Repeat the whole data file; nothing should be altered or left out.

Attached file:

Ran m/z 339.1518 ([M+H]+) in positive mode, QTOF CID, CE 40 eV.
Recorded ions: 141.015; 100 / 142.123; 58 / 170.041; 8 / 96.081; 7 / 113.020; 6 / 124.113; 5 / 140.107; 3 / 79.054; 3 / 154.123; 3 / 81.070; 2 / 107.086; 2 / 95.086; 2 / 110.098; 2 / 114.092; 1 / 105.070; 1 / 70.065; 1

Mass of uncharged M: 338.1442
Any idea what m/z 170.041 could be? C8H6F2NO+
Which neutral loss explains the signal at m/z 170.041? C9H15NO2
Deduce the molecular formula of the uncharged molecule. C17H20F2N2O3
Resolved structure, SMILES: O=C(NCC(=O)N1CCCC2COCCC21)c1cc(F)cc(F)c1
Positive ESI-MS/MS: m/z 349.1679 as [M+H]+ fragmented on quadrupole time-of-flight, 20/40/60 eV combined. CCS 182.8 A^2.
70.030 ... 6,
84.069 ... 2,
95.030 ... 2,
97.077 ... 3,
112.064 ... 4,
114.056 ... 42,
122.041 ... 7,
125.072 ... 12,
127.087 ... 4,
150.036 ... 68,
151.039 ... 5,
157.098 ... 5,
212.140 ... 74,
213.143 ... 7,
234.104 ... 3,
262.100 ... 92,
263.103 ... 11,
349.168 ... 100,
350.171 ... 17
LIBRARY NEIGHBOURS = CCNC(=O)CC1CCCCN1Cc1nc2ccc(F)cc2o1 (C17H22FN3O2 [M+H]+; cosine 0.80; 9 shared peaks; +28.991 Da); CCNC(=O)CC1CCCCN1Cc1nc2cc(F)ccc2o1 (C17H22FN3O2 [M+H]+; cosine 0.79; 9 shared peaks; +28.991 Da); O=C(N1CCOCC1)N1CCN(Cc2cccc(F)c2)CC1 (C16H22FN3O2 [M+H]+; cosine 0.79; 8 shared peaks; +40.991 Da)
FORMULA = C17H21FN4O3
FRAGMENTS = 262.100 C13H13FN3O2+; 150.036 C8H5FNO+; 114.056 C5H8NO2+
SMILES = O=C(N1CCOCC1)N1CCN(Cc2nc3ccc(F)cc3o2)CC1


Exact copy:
Ran m/z 339.1518 ([M+H]+) in positive mode, QTOF CID, CE 40 eV.
Recorded ions: 141.015; 100 / 142.123; 58 / 170.041; 8 / 96.081; 7 / 113.020; 6 / 124.113; 5 / 140.107; 3 / 79.054; 3 / 154.123; 3 / 81.070; 2 / 107.086; 2 / 95.086; 2 / 110.098; 2 / 114.092; 1 / 105.070; 1 / 70.065; 1

Mass of uncharged M: 338.1442
Any idea what m/z 170.041 could be? C8H6F2NO+
Which neutral loss explains the signal at m/z 170.041? C9H15NO2
Deduce the molecular formula of the uncharged molecule. C17H20F2N2O3
Resolved structure, SMILES: O=C(NCC(=O)N1CCCC2COCCC21)c1cc(F)cc(F)c1
Positive ESI-MS/MS: m/z 349.1679 as [M+H]+ fragmented on quadrupole time-of-flight, 20/40/60 eV combined. CCS 182.8 A^2.
70.030 ... 6,
84.069 ... 2,
95.030 ... 2,
97.077 ... 3,
112.064 ... 4,
114.056 ... 42,
122.041 ... 7,
125.072 ... 12,
127.087 ... 4,
150.036 ... 68,
151.039 ... 5,
157.098 ... 5,
212.140 ... 74,
213.143 ... 7,
234.104 ... 3,
262.100 ... 92,
263.103 ... 11,
349.168 ... 100,
350.171 ... 17
LIBRARY NEIGHBOURS = CCNC(=O)CC1CCCCN1Cc1nc2ccc(F)cc2o1 (C17H22FN3O2 [M+H]+; cosine 0.80; 9 shared peaks; +28.991 Da); CCNC(=O)CC1CCCCN1Cc1nc2cc(F)ccc2o1 (C17H22FN3O2 [M+H]+; cosine 0.79; 9 shared peaks; +28.991 Da); O=C(N1CCOCC1)N1CCN(Cc2cccc(F)c2)CC1 (C16H22FN3O2 [M+H]+; cosine 0.79; 8 shared peaks; +40.991 Da)
FORMULA = C17H21FN4O3
FRAGMENTS = 262.100 C13H13FN3O2+; 150.036 C8H5FNO+; 114.056 C5H8NO2+
SMILES = O=C(N1CCOCC1)N1CCN(Cc2nc3ccc(F)cc3o2)CC1